A Pillar of the Sci-Fi Genre
I'm not gonna lie: this film easily makes my top 5 favorite films of the 2000s. It is original-up to that point the only other high profile "found footage" films that had been released were Paranormal Activity and The Blair Witch Project-and it is creative! I mean this film is essentially just a Godzilla film. But it is sooooooo much more than that. It comes in at an short 85 minutes, with 12 minutes of end credits in there as well. So, really, just 73 minutes. But so much happens in 73 minutes. I will never forget my feeling after watching this film for the first time when it was released. A couple friends and myself (we were still in high school) went and saw this on a Friday night after school. When the film was over, I remember thinking damn that that film must've been over 3 hours long. We all felt this way, so it came as a true shock when we realized that the film wasn't even half as long as it felt like it was. I had never experienced this feeling before nor have I felt it since. I can't even begin to describe how much happens in this film over the course of 75 minutes. And, scene after scene, this film delivers its claustrophobic and frantically paced survival tale flawlessly. Is it perfect? No. But it is damn near perfect that's for sure.
So let's talk about what this film does right. Which is pretty much everything. The thing that a lot of people didn't like was what this film did so well: the "found footage" aspect of it. With so many films, it's used purely as a gimmick. The perfect example I think of (even though it came out a few years later) is Chronicle. As good a film as Chronicle was, it could've been told a lot more effectively from a third person perspective, and on the second and third viewings you realize how utterly ridiculous the final action sequence is of that film as the filmmakers desperately tried to stay true to their gimmick. However, in Cloverfield? I honestly can't envision this film being shot any other way. At no point does use of the style feel like a gimmick, and it makes many scenes that much more intense as your field of vision is narrowed significantly by the first person perspective. It makes many scenes, particularly the subway scene, feel incredibly claustrophobic and constricting. Also, I really cannot praise this subway scene enough. All the elements of this film come together beautifully for this brief scene and it's honestly one of my favorite scenes from the 2000s because of it. I know you want to revisit, so I attached it for you here.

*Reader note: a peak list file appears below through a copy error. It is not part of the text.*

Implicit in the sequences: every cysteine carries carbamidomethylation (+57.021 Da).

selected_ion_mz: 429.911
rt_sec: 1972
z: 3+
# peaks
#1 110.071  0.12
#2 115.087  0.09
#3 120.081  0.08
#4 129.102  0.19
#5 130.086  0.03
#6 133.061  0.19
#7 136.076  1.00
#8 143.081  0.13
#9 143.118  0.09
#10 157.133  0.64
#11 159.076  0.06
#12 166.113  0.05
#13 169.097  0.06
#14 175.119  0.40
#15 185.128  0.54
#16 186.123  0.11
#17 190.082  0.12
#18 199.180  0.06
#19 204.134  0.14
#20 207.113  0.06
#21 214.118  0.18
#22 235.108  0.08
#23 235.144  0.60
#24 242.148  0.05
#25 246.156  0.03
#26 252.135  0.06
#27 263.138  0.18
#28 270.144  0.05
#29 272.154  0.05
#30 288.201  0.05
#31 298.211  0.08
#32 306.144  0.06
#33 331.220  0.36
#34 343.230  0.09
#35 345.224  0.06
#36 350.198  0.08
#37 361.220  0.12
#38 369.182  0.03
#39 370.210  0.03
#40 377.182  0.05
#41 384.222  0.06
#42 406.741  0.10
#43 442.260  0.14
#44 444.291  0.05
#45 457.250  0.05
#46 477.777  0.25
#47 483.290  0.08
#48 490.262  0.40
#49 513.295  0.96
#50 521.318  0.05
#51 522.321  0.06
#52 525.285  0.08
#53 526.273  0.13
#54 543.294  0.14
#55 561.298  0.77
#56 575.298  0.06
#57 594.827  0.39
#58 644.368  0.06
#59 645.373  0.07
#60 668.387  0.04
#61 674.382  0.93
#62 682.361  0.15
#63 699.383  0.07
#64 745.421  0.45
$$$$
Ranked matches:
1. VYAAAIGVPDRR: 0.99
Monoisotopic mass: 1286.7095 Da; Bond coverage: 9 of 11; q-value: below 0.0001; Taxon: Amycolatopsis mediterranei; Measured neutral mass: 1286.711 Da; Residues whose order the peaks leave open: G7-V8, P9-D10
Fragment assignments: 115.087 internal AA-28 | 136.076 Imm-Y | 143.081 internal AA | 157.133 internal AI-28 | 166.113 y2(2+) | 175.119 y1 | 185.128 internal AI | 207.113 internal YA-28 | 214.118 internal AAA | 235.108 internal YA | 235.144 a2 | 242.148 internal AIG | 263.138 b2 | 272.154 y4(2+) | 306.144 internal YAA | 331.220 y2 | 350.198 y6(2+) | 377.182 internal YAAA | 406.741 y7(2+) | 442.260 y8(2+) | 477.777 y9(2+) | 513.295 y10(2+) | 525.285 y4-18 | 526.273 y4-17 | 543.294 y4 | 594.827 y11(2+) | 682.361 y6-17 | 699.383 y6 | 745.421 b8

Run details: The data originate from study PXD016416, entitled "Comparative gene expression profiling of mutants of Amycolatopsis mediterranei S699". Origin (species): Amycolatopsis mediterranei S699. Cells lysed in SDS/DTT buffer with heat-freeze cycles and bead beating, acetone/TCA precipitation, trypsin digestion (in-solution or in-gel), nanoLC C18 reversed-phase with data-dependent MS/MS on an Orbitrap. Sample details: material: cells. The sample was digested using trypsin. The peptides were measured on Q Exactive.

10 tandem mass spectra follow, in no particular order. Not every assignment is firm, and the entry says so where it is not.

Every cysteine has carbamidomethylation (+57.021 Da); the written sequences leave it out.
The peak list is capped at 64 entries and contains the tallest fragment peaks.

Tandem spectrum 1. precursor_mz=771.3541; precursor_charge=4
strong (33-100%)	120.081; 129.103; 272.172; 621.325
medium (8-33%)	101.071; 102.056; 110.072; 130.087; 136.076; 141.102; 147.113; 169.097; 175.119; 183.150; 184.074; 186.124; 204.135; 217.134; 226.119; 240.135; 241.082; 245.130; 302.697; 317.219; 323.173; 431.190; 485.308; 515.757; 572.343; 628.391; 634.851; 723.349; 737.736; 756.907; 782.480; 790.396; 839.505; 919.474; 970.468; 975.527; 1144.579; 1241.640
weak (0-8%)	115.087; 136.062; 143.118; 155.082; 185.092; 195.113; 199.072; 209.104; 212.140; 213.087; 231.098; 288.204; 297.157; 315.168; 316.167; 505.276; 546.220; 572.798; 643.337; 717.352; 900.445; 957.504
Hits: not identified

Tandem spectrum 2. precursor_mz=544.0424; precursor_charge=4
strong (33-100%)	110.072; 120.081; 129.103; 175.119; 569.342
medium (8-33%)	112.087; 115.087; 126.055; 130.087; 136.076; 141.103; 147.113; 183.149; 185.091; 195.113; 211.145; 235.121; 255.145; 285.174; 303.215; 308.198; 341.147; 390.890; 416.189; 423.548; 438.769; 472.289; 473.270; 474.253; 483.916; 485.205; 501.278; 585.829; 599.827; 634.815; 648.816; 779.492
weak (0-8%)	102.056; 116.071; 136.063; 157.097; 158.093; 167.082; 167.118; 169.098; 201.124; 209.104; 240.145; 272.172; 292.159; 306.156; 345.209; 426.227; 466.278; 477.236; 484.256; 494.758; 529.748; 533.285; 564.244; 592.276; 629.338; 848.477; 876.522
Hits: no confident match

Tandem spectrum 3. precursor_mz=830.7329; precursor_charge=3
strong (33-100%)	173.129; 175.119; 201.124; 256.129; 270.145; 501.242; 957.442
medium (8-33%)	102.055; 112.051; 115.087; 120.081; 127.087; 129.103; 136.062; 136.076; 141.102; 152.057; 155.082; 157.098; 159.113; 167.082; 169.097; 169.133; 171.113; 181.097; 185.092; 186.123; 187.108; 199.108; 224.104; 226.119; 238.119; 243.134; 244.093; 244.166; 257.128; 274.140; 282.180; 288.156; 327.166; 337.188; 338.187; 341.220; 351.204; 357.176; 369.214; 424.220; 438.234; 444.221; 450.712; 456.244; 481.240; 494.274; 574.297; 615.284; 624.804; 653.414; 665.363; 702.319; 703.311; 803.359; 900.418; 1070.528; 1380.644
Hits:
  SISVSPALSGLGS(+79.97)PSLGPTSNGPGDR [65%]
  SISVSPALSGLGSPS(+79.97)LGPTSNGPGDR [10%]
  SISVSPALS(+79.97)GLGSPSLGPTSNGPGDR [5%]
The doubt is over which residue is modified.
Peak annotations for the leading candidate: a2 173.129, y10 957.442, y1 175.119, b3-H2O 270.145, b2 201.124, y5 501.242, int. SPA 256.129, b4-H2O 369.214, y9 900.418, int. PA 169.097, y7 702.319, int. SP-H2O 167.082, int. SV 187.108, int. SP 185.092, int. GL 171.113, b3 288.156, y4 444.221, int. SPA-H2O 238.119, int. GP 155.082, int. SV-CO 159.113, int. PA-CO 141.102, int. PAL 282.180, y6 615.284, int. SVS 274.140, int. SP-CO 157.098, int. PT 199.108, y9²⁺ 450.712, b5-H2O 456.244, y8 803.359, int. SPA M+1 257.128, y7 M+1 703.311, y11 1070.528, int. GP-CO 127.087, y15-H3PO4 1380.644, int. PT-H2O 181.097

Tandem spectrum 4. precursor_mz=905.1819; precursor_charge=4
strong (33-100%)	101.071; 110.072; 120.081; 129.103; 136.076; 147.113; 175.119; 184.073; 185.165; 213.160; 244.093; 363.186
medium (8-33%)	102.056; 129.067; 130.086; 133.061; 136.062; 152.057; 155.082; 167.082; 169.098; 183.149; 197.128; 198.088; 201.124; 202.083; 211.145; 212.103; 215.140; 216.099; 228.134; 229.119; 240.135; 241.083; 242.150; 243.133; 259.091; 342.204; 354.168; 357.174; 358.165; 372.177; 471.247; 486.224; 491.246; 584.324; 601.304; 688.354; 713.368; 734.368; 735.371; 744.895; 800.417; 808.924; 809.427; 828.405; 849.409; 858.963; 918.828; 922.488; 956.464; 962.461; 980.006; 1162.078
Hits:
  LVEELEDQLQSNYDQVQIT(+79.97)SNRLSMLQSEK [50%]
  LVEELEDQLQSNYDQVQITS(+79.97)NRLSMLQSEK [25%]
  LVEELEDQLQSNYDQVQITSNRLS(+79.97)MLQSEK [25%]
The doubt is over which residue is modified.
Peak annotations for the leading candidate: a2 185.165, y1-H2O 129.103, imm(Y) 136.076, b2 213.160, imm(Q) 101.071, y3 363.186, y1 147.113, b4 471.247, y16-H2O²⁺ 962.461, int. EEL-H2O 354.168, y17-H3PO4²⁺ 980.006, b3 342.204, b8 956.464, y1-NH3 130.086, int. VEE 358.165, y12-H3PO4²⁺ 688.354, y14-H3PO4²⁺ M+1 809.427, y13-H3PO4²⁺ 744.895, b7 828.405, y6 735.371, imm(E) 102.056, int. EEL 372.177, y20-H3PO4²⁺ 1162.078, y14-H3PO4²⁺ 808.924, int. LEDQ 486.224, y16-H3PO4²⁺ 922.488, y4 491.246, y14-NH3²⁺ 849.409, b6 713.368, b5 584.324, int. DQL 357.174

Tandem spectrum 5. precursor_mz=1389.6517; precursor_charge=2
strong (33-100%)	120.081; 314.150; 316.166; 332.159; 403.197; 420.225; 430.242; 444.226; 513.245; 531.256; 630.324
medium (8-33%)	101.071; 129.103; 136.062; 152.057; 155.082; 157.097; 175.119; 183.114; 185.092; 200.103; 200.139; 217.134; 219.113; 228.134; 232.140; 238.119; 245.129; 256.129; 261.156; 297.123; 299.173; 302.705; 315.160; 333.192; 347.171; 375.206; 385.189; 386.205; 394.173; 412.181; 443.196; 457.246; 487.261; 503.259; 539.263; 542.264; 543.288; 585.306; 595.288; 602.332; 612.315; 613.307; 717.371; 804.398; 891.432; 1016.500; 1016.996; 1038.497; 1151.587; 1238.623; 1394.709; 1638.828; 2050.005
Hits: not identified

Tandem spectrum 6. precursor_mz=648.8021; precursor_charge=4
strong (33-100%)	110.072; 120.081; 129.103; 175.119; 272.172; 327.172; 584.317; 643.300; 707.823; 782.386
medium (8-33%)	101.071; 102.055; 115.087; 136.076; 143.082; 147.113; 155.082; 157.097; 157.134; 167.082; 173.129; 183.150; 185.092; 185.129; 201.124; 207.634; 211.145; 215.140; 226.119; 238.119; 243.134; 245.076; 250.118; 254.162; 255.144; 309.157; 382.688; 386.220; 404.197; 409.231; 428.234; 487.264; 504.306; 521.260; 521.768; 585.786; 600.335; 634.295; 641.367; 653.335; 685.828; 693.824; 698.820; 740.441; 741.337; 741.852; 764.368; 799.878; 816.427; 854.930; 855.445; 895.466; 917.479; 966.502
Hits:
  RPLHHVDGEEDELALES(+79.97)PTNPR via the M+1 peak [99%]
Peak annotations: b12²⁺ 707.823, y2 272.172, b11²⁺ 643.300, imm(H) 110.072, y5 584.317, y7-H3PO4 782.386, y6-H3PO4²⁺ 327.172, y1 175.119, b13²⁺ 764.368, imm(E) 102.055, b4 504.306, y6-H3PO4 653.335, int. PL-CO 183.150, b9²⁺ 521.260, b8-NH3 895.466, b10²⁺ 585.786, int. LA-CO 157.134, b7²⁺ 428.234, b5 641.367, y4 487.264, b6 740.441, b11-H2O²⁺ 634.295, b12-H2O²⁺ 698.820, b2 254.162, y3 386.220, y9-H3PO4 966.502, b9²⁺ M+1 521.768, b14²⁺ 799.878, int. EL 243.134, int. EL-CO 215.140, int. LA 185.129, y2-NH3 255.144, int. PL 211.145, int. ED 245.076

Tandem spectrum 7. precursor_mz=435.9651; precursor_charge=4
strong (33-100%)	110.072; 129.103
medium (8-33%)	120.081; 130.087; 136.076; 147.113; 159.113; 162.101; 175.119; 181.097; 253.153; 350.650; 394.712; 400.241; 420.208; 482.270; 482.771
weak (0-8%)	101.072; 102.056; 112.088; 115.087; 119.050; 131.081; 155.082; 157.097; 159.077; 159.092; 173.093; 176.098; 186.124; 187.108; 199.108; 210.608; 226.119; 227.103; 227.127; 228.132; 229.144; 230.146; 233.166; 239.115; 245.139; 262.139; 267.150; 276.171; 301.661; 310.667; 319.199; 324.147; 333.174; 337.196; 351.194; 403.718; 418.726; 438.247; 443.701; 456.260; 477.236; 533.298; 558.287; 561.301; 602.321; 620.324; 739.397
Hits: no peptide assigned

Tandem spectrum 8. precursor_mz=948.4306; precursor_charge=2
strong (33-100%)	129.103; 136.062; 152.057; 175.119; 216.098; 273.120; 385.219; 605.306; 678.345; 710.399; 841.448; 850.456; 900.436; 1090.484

As soon as it comes, though, it leaves. I guess the other complaint with this film is that I really really wanted more. Matt Reeves, Drew Goddard, and J.J. Abrams did a great job of not overstaying their welcome on this one and leaving you yearning for more. That's why I hope 10 Cloverfield Lane kills it at the box office because holy crap does Cloverfield 2 need to happen. Like NOW. But, as for now, what we have here is a ridiculously fun and engaging sci-fi film featuring the best American-made Godzilla-esque monster we've ever seen. While there are a few problems to be had, it doesn't detract from an overall awesome experience, and one that more than holds up over 8 years later. If you've somehow not seen Cloverfield, you have literally no reason not to watch it. After all, it's only gonna take up 75 minutes of your time, and every second of that 75 minutes you'll be glued to your television screen. While certainly not as iconic as Star Wars or Alien or anything, Cloverfield is still one of my favorite sci-fi films of all time, and it's definitely one of the reasons why I love cinema.
The Critique: Featuring a gripping narrative, fantastic acting, and amazing visual effects, Cloverfield has stood the test of time and still remains one of sci-fi's best films.
The Recommendation: If you haven't seen this film, please dear GOD change that immediately.
The Verdict: 9/10 Awesome.